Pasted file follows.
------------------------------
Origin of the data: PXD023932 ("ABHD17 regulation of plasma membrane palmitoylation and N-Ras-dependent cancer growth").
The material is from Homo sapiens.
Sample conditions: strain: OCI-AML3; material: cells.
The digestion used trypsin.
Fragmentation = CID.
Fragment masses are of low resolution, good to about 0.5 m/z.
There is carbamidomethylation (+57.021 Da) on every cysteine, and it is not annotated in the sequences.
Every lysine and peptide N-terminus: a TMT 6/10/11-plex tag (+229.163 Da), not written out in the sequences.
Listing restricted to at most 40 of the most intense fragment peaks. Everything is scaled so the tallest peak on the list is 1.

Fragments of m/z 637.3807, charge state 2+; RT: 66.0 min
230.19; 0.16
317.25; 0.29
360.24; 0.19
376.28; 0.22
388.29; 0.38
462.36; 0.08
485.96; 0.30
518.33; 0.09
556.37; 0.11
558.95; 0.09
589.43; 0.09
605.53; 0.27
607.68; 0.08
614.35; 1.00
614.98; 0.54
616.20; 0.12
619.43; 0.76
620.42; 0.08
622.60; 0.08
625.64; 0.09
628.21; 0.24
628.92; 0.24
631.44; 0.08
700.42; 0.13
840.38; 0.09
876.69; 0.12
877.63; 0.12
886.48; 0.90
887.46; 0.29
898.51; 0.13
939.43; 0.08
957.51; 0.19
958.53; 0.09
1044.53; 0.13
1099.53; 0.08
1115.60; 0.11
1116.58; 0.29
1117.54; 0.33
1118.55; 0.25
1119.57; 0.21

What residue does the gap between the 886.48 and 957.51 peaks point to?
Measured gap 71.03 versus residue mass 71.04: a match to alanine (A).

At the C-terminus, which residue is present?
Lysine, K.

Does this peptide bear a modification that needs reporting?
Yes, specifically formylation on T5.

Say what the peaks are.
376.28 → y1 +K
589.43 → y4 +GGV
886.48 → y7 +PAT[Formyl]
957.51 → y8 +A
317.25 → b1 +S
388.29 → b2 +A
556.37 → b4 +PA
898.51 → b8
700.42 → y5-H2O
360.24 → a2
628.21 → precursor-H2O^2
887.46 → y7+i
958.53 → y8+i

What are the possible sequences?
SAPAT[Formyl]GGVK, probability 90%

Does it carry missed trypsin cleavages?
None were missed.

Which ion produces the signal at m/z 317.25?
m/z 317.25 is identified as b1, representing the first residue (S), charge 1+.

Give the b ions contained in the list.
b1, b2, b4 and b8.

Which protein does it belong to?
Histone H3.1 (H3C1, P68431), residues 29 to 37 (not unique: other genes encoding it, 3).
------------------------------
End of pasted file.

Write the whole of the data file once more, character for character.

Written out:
Origin of the data: PXD023932 ("ABHD17 regulation of plasma membrane palmitoylation and N-Ras-dependent cancer growth").
The material is from Homo sapiens.
Sample conditions: strain: OCI-AML3; material: cells.
The digestion used trypsin.
Fragmentation = CID.
Fragment masses are of low resolution, good to about 0.5 m/z.
There is carbamidomethylation (+57.021 Da) on every cysteine, and it is not annotated in the sequences.
Every lysine and peptide N-terminus: a TMT 6/10/11-plex tag (+229.163 Da), not written out in the sequences.
Listing restricted to at most 40 of the most intense fragment peaks. Everything is scaled so the tallest peak on the list is 1.

Fragments of m/z 637.3807, charge state 2+; RT: 66.0 min
230.19; 0.16
317.25; 0.29
360.24; 0.19
376.28; 0.22
388.29; 0.38
462.36; 0.08
485.96; 0.30
518.33; 0.09
556.37; 0.11
558.95; 0.09
589.43; 0.09
605.53; 0.27
607.68; 0.08
614.35; 1.00
614.98; 0.54
616.20; 0.12
619.43; 0.76
620.42; 0.08
622.60; 0.08
625.64; 0.09
628.21; 0.24
628.92; 0.24
631.44; 0.08
700.42; 0.13
840.38; 0.09
876.69; 0.12
877.63; 0.12
886.48; 0.90
887.46; 0.29
898.51; 0.13
939.43; 0.08
957.51; 0.19
958.53; 0.09
1044.53; 0.13
1099.53; 0.08
1115.60; 0.11
1116.58; 0.29
1117.54; 0.33
1118.55; 0.25
1119.57; 0.21

What residue does the gap between the 886.48 and 957.51 peaks point to?
Measured gap 71.03 versus residue mass 71.04: a match to alanine (A).

At the C-terminus, which residue is present?
Lysine, K.

Does this peptide bear a modification that needs reporting?
Yes, specifically formylation on T5.

Say what the peaks are.
376.28 → y1 +K
589.43 → y4 +GGV
886.48 → y7 +PAT[Formyl]
957.51 → y8 +A
317.25 → b1 +S
388.29 → b2 +A
556.37 → b4 +PA
898.51 → b8
700.42 → y5-H2O
360.24 → a2
628.21 → precursor-H2O^2
887.46 → y7+i
958.53 → y8+i

What are the possible sequences?
SAPAT[Formyl]GGVK, probability 90%

Does it carry missed trypsin cleavages?
None were missed.

Which ion produces the signal at m/z 317.25?
m/z 317.25 is identified as b1, representing the first residue (S), charge 1+.

Give the b ions contained in the list.
b1, b2, b4 and b8.

Which protein does it belong to?
Histone H3.1 (H3C1, P68431), residues 29 to 37 (not unique: other genes encoding it, 3).